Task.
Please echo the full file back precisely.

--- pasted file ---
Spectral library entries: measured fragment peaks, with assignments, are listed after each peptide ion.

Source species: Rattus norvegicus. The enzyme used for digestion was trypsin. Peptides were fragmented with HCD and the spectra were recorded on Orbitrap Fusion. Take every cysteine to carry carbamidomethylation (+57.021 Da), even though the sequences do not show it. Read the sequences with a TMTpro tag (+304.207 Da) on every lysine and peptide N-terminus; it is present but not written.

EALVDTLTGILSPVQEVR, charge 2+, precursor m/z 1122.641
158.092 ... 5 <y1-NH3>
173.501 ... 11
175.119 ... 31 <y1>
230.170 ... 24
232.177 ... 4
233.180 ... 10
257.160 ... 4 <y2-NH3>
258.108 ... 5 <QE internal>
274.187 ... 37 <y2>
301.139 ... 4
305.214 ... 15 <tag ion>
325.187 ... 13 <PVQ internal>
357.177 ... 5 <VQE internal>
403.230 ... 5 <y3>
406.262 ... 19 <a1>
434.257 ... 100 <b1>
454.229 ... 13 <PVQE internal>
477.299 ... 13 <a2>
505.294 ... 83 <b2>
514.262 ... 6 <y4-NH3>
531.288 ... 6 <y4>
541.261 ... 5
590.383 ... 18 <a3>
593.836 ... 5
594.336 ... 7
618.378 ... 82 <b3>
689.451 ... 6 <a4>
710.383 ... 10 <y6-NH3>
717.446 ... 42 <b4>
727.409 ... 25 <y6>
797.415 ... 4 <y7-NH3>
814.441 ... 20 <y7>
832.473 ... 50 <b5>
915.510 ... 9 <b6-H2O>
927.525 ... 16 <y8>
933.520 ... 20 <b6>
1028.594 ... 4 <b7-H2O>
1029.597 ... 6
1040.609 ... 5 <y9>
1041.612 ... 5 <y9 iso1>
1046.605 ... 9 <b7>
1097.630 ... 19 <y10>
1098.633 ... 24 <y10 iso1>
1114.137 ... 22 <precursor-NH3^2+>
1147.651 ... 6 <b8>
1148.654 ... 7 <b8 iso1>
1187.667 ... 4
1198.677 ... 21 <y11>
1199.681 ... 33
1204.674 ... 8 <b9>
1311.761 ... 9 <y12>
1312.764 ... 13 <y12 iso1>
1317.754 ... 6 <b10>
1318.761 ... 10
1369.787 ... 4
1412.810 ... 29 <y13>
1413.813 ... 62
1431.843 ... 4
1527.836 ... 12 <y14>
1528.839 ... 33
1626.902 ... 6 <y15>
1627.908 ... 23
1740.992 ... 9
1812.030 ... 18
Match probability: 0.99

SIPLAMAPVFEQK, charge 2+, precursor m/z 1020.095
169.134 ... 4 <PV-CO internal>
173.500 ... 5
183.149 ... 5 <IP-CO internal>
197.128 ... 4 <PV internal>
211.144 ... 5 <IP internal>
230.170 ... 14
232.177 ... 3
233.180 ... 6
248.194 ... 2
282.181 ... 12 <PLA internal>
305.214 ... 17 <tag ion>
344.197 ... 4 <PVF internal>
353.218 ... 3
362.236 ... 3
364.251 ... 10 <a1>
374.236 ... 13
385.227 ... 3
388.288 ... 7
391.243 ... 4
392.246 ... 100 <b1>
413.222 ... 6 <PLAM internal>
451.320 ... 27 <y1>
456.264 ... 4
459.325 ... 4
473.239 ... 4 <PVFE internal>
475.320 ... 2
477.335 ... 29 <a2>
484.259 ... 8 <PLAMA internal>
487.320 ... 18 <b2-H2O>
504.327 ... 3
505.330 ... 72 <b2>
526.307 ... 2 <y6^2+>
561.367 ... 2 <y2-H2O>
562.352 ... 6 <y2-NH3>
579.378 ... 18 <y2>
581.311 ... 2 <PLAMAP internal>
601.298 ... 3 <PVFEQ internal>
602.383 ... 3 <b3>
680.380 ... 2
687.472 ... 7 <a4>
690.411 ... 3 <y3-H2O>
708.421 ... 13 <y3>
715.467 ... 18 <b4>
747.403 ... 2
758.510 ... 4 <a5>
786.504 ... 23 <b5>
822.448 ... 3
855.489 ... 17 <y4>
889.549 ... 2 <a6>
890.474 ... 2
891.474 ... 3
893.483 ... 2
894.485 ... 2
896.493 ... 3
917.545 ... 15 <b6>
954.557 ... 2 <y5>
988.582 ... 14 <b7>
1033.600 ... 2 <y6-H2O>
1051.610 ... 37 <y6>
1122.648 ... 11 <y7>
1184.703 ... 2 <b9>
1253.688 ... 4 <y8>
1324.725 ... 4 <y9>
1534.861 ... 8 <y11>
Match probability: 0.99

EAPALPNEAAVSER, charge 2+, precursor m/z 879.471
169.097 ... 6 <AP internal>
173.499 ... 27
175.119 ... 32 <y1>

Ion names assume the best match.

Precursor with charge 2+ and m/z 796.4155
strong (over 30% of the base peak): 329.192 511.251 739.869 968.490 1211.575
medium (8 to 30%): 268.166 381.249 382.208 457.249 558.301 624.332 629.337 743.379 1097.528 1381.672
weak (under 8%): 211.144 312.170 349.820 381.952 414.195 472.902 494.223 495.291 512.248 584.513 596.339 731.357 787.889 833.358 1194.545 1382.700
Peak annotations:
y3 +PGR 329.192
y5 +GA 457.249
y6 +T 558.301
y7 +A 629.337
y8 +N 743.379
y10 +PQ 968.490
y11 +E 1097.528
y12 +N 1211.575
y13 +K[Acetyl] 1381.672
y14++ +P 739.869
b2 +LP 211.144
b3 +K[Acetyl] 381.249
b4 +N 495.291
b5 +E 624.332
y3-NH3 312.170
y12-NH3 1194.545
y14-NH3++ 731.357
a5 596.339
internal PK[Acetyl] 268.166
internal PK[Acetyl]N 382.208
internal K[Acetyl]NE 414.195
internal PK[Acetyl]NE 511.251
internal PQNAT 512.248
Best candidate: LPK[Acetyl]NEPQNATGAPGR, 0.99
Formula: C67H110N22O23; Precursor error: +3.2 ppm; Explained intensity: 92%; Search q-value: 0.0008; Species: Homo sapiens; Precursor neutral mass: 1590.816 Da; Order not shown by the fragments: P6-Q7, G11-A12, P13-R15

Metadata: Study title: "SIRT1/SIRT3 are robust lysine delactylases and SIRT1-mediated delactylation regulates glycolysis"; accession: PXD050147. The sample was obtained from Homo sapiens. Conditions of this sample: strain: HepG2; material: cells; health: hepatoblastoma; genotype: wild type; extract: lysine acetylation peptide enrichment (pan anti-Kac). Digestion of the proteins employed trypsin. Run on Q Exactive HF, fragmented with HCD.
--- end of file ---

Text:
Spectral library entries: measured fragment peaks, with assignments, are listed after each peptide ion.

Source species: Rattus norvegicus. The enzyme used for digestion was trypsin. Peptides were fragmented with HCD and the spectra were recorded on Orbitrap Fusion. Take every cysteine to carry carbamidomethylation (+57.021 Da), even though the sequences do not show it. Read the sequences with a TMTpro tag (+304.207 Da) on every lysine and peptide N-terminus; it is present but not written.

EALVDTLTGILSPVQEVR, charge 2+, precursor m/z 1122.641
158.092 ... 5 <y1-NH3>
173.501 ... 11
175.119 ... 31 <y1>
230.170 ... 24
232.177 ... 4
233.180 ... 10
257.160 ... 4 <y2-NH3>
258.108 ... 5 <QE internal>
274.187 ... 37 <y2>
301.139 ... 4
305.214 ... 15 <tag ion>
325.187 ... 13 <PVQ internal>
357.177 ... 5 <VQE internal>
403.230 ... 5 <y3>
406.262 ... 19 <a1>
434.257 ... 100 <b1>
454.229 ... 13 <PVQE internal>
477.299 ... 13 <a2>
505.294 ... 83 <b2>
514.262 ... 6 <y4-NH3>
531.288 ... 6 <y4>
541.261 ... 5
590.383 ... 18 <a3>
593.836 ... 5
594.336 ... 7
618.378 ... 82 <b3>
689.451 ... 6 <a4>
710.383 ... 10 <y6-NH3>
717.446 ... 42 <b4>
727.409 ... 25 <y6>
797.415 ... 4 <y7-NH3>
814.441 ... 20 <y7>
832.473 ... 50 <b5>
915.510 ... 9 <b6-H2O>
927.525 ... 16 <y8>
933.520 ... 20 <b6>
1028.594 ... 4 <b7-H2O>
1029.597 ... 6
1040.609 ... 5 <y9>
1041.612 ... 5 <y9 iso1>
1046.605 ... 9 <b7>
1097.630 ... 19 <y10>
1098.633 ... 24 <y10 iso1>
1114.137 ... 22 <precursor-NH3^2+>
1147.651 ... 6 <b8>
1148.654 ... 7 <b8 iso1>
1187.667 ... 4
1198.677 ... 21 <y11>
1199.681 ... 33
1204.674 ... 8 <b9>
1311.761 ... 9 <y12>
1312.764 ... 13 <y12 iso1>
1317.754 ... 6 <b10>
1318.761 ... 10
1369.787 ... 4
1412.810 ... 29 <y13>
1413.813 ... 62
1431.843 ... 4
1527.836 ... 12 <y14>
1528.839 ... 33
1626.902 ... 6 <y15>
1627.908 ... 23
1740.992 ... 9
1812.030 ... 18
Match probability: 0.99

SIPLAMAPVFEQK, charge 2+, precursor m/z 1020.095
169.134 ... 4 <PV-CO internal>
173.500 ... 5
183.149 ... 5 <IP-CO internal>
197.128 ... 4 <PV internal>
211.144 ... 5 <IP internal>
230.170 ... 14
232.177 ... 3
233.180 ... 6
248.194 ... 2
282.181 ... 12 <PLA internal>
305.214 ... 17 <tag ion>
344.197 ... 4 <PVF internal>
353.218 ... 3
362.236 ... 3
364.251 ... 10 <a1>
374.236 ... 13
385.227 ... 3
388.288 ... 7
391.243 ... 4
392.246 ... 100 <b1>
413.222 ... 6 <PLAM internal>
451.320 ... 27 <y1>
456.264 ... 4
459.325 ... 4
473.239 ... 4 <PVFE internal>
475.320 ... 2
477.335 ... 29 <a2>
484.259 ... 8 <PLAMA internal>
487.320 ... 18 <b2-H2O>
504.327 ... 3
505.330 ... 72 <b2>
526.307 ... 2 <y6^2+>
561.367 ... 2 <y2-H2O>
562.352 ... 6 <y2-NH3>
579.378 ... 18 <y2>
581.311 ... 2 <PLAMAP internal>
601.298 ... 3 <PVFEQ internal>
602.383 ... 3 <b3>
680.380 ... 2
687.472 ... 7 <a4>
690.411 ... 3 <y3-H2O>
708.421 ... 13 <y3>
715.467 ... 18 <b4>
747.403 ... 2
758.510 ... 4 <a5>
786.504 ... 23 <b5>
822.448 ... 3
855.489 ... 17 <y4>
889.549 ... 2 <a6>
890.474 ... 2
891.474 ... 3
893.483 ... 2
894.485 ... 2
896.493 ... 3
917.545 ... 15 <b6>
954.557 ... 2 <y5>
988.582 ... 14 <b7>
1033.600 ... 2 <y6-H2O>
1051.610 ... 37 <y6>
1122.648 ... 11 <y7>
1184.703 ... 2 <b9>
1253.688 ... 4 <y8>
1324.725 ... 4 <y9>
1534.861 ... 8 <y11>
Match probability: 0.99

EAPALPNEAAVSER, charge 2+, precursor m/z 879.471
169.097 ... 6 <AP internal>
173.499 ... 27
175.119 ... 32 <y1>

Ion names assume the best match.

Precursor with charge 2+ and m/z 796.4155
strong (over 30% of the base peak): 329.192 511.251 739.869 968.490 1211.575
medium (8 to 30%): 268.166 381.249 382.208 457.249 558.301 624.332 629.337 743.379 1097.528 1381.672
weak (under 8%): 211.144 312.170 349.820 381.952 414.195 472.902 494.223 495.291 512.248 584.513 596.339 731.357 787.889 833.358 1194.545 1382.700
Peak annotations:
y3 +PGR 329.192
y5 +GA 457.249
y6 +T 558.301
y7 +A 629.337
y8 +N 743.379
y10 +PQ 968.490
y11 +E 1097.528
y12 +N 1211.575
y13 +K[Acetyl] 1381.672
y14++ +P 739.869
b2 +LP 211.144
b3 +K[Acetyl] 381.249
b4 +N 495.291
b5 +E 624.332
y3-NH3 312.170
y12-NH3 1194.545
y14-NH3++ 731.357
a5 596.339
internal PK[Acetyl] 268.166
internal PK[Acetyl]N 382.208
internal K[Acetyl]NE 414.195
internal PK[Acetyl]NE 511.251
internal PQNAT 512.248
Best candidate: LPK[Acetyl]NEPQNATGAPGR, 0.99
Formula: C67H110N22O23; Precursor error: +3.2 ppm; Explained intensity: 92%; Search q-value: 0.0008; Species: Homo sapiens; Precursor neutral mass: 1590.816 Da; Order not shown by the fragments: P6-Q7, G11-A12, P13-R15

Metadata: Study title: "SIRT1/SIRT3 are robust lysine delactylases and SIRT1-mediated delactylation regulates glycolysis"; accession: PXD050147. The sample was obtained from Homo sapiens. Conditions of this sample: strain: HepG2; material: cells; health: hepatoblastoma; genotype: wild type; extract: lysine acetylation peptide enrichment (pan anti-Kac). Digestion of the proteins employed trypsin. Run on Q Exactive HF, fragmented with HCD.